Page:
Last week I turned the kitchen tap to HOT and all I received was lukewarm water. I’m certainly not the world’s greatest handyman (my wife would be laughing if she actually read this blog, she doesn’t), but I knew it was likely the hot water tank. Sure enough I went into the basement and discovered that the water heater pilot light was out. Off to Google I went. How to restart a pilot light? I also called my Brother, he knows his way around home repairs.
My bro said open up your basement windows for a while, make sure you don’t smell any gas, make a meaningful and heartfelt prayer before you strike that match. I’ll admit it was more than scary. But it would not start. After the fact I found out that I did everything right, but the gas line heading into the pan was shot. The tank was about 17 years old. Time for replacement.
Rent vs buy for your water heater?
As you may know, you can rent your water heater. You might even be lured into a lease-to-own furnace or air conditioner according to this article from Ellen Roseman of the Toronto Star. Be careful out there folks. And for more on Enercare complaints and issues please have a read of Enercare’s customer service did not go to plan.
Certainly, do the math. It’s almost always going to be cheaper to own your water heater vs renting. Please have a read of this post on Boomer and Echo Water Heater Rentals: Do Ontario Residents Get Hosed? where Robb Engen lays out the options and benefits and potential traps. In the end my wife and I decided to rent the water heater. Mostly because, if I have my way, we will be leaving our lovely home and neighbourhood in 4 years or so.
It will actually be ‘cheaper’ for us to rent. We did not have to pay for the two repair and installation visits (well, we’ll see when we get the final bill), we have ongoing coverage for repairs and service and we will receive a $300 Visa gift card. Certainly that gift card might be a bit of a short-term hook for many unsuspecting water heater renters.
But this post is not about water heaters, it’s about the disclosure rules. I had to agree to the terms and conditions over the phone before they would install the new water heater. When I called, the Enercare representative was kind and clear and patient and she answered all of my questions. She gave me my monthly costs including taxes, she gave me the total purchase price if I wanted to go that route, she explained that I was responsible for that monthly payment even if we sold the house. If we move we have to disclose to the new homeowners that there is a rental agreement. The new homeowners will need to sign on. There were certainly more disclosures on the service agreement and on what was and wasn’t covered. etc. etc. I was told that the call was voice recorded and that I could agree to the terms and conditions if I wanted to proceed. I agreed. I knew what I was getting into.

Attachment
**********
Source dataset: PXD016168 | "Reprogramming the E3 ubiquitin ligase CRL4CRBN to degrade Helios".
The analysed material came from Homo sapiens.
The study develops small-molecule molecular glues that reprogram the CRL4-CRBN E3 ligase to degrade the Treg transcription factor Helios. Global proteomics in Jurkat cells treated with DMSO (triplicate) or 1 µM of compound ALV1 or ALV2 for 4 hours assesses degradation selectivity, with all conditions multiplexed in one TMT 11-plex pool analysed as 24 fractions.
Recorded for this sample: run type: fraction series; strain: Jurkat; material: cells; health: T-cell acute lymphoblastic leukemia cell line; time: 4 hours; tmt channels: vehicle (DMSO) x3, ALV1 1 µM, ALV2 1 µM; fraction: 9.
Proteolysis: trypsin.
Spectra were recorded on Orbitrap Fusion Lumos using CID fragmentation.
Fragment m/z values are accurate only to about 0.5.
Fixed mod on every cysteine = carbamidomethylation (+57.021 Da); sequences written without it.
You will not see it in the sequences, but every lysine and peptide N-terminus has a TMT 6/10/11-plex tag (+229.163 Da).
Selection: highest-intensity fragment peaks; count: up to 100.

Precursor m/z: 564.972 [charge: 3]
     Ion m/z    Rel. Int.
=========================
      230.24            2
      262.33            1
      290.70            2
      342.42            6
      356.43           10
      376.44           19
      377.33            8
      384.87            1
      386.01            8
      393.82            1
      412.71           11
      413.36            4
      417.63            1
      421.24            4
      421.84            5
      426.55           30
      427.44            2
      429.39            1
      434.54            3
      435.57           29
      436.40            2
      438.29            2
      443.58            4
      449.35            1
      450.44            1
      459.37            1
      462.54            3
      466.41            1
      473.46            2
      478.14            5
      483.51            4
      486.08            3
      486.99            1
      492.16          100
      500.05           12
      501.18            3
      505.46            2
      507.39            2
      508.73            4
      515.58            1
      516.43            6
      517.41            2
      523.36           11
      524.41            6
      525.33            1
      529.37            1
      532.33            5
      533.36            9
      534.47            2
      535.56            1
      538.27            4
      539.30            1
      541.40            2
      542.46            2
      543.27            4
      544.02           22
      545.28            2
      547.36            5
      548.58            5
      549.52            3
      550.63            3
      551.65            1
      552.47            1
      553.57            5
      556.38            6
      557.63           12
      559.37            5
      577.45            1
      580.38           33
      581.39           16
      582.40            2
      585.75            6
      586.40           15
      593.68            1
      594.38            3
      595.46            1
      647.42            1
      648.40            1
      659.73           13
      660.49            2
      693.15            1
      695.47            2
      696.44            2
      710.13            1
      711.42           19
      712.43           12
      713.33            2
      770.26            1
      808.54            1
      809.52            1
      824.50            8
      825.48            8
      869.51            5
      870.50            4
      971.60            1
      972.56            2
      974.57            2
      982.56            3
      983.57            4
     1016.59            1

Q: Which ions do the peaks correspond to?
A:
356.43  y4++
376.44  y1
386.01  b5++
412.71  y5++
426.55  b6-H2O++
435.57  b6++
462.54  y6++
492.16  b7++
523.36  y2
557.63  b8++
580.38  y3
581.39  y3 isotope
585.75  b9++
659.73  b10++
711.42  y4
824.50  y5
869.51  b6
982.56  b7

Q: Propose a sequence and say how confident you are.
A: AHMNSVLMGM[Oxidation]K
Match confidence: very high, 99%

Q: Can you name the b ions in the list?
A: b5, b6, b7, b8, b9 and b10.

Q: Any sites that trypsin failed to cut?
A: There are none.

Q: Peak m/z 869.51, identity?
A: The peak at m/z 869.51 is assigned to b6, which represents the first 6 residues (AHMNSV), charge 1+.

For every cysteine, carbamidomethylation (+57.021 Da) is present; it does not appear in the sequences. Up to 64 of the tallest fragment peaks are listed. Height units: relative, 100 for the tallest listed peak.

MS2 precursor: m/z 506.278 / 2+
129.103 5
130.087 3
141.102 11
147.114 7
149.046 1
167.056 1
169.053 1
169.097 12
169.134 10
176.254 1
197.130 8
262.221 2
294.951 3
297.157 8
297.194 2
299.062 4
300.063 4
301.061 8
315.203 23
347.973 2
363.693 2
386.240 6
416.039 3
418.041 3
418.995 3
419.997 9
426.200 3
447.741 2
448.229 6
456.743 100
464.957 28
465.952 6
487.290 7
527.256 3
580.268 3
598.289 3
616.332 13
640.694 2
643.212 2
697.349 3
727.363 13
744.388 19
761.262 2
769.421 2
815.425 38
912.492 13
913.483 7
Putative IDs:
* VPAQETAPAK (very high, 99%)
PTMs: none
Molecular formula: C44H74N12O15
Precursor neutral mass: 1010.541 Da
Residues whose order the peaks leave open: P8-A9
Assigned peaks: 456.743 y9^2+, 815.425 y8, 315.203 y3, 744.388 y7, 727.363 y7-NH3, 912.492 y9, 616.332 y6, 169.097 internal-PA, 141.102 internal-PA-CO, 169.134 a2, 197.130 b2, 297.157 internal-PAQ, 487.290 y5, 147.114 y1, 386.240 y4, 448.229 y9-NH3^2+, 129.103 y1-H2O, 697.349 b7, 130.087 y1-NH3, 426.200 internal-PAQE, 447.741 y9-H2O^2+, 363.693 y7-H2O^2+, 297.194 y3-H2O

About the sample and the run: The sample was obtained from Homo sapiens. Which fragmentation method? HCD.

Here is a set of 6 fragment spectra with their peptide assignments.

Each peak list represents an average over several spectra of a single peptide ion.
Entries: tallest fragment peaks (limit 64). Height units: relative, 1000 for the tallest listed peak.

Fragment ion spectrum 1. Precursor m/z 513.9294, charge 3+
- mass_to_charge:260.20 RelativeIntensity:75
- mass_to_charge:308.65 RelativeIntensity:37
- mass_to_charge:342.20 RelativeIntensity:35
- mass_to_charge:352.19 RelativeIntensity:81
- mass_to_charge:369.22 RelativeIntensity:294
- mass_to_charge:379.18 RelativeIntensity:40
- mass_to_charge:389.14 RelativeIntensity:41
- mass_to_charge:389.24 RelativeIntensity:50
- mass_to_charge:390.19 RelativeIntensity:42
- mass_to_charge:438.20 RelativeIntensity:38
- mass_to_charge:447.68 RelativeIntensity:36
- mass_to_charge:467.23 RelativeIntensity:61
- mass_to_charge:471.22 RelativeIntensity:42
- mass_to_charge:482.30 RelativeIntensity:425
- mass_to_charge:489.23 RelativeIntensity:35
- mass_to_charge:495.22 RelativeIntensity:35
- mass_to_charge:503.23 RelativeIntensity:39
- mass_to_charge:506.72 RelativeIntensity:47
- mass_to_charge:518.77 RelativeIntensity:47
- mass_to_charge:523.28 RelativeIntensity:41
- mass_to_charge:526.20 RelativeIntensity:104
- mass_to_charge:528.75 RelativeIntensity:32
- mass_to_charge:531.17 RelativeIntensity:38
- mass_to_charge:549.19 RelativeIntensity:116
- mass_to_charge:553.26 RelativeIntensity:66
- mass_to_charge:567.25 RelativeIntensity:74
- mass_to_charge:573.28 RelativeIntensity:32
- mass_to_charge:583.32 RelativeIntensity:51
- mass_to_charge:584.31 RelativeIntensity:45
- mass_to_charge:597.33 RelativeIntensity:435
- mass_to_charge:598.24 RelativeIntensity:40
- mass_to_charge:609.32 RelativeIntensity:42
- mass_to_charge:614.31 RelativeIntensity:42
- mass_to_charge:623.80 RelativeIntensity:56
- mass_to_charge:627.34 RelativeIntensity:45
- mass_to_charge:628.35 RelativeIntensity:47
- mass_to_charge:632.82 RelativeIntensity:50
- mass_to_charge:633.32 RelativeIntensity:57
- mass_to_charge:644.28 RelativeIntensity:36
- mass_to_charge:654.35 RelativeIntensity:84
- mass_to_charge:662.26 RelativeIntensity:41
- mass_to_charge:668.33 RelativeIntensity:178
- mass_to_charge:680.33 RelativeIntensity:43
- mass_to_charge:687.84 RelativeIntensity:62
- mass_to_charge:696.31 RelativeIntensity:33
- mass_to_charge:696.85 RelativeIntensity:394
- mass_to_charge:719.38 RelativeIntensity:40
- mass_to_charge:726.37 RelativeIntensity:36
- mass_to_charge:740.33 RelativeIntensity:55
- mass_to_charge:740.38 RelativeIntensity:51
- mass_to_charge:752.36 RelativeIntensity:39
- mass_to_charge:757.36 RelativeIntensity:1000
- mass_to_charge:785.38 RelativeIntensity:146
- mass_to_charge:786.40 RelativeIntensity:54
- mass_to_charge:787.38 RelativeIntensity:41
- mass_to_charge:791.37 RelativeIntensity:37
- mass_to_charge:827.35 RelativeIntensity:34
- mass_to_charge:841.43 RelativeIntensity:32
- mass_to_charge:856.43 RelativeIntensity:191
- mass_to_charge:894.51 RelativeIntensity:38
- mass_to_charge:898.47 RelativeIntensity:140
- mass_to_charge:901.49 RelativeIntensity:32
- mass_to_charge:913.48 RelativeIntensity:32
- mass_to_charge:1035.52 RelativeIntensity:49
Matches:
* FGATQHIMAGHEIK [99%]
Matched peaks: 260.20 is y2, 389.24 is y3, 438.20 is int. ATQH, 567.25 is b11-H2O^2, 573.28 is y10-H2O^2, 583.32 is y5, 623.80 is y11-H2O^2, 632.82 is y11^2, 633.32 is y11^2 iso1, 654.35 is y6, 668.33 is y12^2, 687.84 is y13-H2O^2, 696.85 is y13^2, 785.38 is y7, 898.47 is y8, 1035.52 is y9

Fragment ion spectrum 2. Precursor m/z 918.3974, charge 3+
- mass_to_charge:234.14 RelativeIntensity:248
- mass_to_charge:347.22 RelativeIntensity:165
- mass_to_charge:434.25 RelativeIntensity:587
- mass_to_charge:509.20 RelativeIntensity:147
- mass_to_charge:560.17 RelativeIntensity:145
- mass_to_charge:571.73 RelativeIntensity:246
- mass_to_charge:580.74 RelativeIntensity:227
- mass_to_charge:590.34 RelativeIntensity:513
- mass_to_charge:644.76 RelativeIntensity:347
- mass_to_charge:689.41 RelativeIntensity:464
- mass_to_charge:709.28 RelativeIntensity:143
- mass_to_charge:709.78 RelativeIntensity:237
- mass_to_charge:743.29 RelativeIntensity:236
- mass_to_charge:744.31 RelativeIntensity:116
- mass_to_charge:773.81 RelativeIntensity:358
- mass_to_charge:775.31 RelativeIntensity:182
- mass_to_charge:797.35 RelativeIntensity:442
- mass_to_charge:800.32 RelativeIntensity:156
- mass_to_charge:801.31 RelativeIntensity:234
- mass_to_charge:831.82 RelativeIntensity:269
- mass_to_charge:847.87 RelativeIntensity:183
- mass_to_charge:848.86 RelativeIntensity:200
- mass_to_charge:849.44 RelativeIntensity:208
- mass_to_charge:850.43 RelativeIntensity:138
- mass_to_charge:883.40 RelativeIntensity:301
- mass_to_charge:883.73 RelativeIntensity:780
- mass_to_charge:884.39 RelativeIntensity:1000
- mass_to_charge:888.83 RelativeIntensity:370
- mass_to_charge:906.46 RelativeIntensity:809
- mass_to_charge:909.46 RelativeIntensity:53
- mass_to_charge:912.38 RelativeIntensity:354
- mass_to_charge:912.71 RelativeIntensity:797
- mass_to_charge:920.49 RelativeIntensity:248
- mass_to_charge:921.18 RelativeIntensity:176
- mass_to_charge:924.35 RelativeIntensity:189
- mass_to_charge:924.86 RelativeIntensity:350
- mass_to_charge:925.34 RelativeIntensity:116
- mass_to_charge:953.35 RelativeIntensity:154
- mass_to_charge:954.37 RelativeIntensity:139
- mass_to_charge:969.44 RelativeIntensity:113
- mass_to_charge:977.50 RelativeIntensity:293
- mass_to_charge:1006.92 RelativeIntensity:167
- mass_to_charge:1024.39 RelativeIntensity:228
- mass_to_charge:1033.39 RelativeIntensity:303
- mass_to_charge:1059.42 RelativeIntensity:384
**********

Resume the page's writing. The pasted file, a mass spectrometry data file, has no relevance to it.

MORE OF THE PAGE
Here’s a link to the larger suite of rules governing the industry. Thanks to Ellen Roseman for this.
Why can’t we tell mutual fund investors how much it will cost?
The mutual fund industry is uh, ethically challenged. For the compliance and regulatory picture have a read of Ken Kivenko’s Canadian Fund Watch. The number of cases and complaints would dwarf the little water heater arena. The dollar value of fees paid (unnecessarily in my opinion) by Canadians is in the tens of billions annually. It’s a societal issue. And yet, Canadians continue to not know of the fees that they pay on mutual funds. ‘Advisors’ at banks and mutual fund sales offices continue to not disclose those fees. When I was an advisor at Tangerine Investments I would conduct portfolio analysis for clients (on their outside investments) and they would send me their statements and reports. I would ask them to ask their bank or advisor how much they were paying in fees. Too often they were told that they were not paying any fees at all, to the advisor (a trick answer to a simple question). Clients most often could not get a clear answer on fees, in writing or by verbal description.
In an effort to add ‘clarity and transparency’ the regulators mandated that mutual fund dealers must now send annual statements outlining the fees paid. But guess what, those statements only have to disclose the fees paid to the dealership (advisor) and not the total cost of the fund. If a Canadian has a mutual fund with a total MER of 2.2%, they will likely get a statement showing the fees paid are 1% – the trailing commission paid to the dealership. The 1.2% is missing from the statement. The larger part of the fees is not disclosed.
Hence the Cut The Crap Investing blog
There is no honest effort to disclose the total fees paid on mutual funds in Canada. In fact, the regulation leads to confusion not clarity. This regulatory effort is called CRM – Client Relationship Management. It appears obvious that there will be no regulation that requires the mutual fund industry to disclose all fees in those annual statements. Sorry investors, the regulators do not have your back.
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